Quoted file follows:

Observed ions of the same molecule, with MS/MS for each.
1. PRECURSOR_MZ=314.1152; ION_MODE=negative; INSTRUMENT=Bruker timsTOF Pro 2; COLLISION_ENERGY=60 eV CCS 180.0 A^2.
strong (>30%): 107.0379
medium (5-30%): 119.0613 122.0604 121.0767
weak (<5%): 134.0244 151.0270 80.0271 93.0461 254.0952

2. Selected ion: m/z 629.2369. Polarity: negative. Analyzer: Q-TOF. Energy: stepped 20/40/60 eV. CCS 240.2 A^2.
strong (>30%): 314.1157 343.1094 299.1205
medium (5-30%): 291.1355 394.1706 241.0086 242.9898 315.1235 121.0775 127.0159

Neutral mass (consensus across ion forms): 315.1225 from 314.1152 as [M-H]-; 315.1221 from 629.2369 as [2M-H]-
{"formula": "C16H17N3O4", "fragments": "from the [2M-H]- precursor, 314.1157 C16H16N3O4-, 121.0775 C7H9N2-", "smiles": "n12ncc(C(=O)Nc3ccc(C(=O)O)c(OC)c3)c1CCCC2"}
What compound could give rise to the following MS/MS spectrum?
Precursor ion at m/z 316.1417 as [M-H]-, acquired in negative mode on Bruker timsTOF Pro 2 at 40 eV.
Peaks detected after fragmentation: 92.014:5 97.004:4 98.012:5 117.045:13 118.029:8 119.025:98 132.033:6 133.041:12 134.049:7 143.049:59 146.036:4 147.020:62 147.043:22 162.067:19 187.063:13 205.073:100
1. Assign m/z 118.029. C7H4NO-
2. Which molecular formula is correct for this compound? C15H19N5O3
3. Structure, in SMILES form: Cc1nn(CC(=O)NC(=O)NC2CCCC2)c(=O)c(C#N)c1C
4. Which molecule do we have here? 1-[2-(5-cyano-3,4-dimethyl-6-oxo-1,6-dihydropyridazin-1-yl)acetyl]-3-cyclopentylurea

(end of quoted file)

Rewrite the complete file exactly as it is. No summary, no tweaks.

Observed ions of the same molecule, with MS/MS for each.
1. PRECURSOR_MZ=314.1152; ION_MODE=negative; INSTRUMENT=Bruker timsTOF Pro 2; COLLISION_ENERGY=60 eV CCS 180.0 A^2.
strong (>30%): 107.0379
medium (5-30%): 119.0613 122.0604 121.0767
weak (<5%): 134.0244 151.0270 80.0271 93.0461 254.0952

2. Selected ion: m/z 629.2369. Polarity: negative. Analyzer: Q-TOF. Energy: stepped 20/40/60 eV. CCS 240.2 A^2.
strong (>30%): 314.1157 343.1094 299.1205
medium (5-30%): 291.1355 394.1706 241.0086 242.9898 315.1235 121.0775 127.0159

Neutral mass (consensus across ion forms): 315.1225 from 314.1152 as [M-H]-; 315.1221 from 629.2369 as [2M-H]-
{"formula": "C16H17N3O4", "fragments": "from the [2M-H]- precursor, 314.1157 C16H16N3O4-, 121.0775 C7H9N2-", "smiles": "n12ncc(C(=O)Nc3ccc(C(=O)O)c(OC)c3)c1CCCC2"}
What compound could give rise to the following MS/MS spectrum?
Precursor ion at m/z 316.1417 as [M-H]-, acquired in negative mode on Bruker timsTOF Pro 2 at 40 eV.
Peaks detected after fragmentation: 92.014:5 97.004:4 98.012:5 117.045:13 118.029:8 119.025:98 132.033:6 133.041:12 134.049:7 143.049:59 146.036:4 147.020:62 147.043:22 162.067:19 187.063:13 205.073:100
1. Assign m/z 118.029. C7H4NO-
2. Which molecular formula is correct for this compound? C15H19N5O3
3. Structure, in SMILES form: Cc1nn(CC(=O)NC(=O)NC2CCCC2)c(=O)c(C#N)c1C
4. Which molecule do we have here? 1-[2-(5-cyano-3,4-dimethyl-6-oxo-1,6-dihydropyridazin-1-yl)acetyl]-3-cyclopentylurea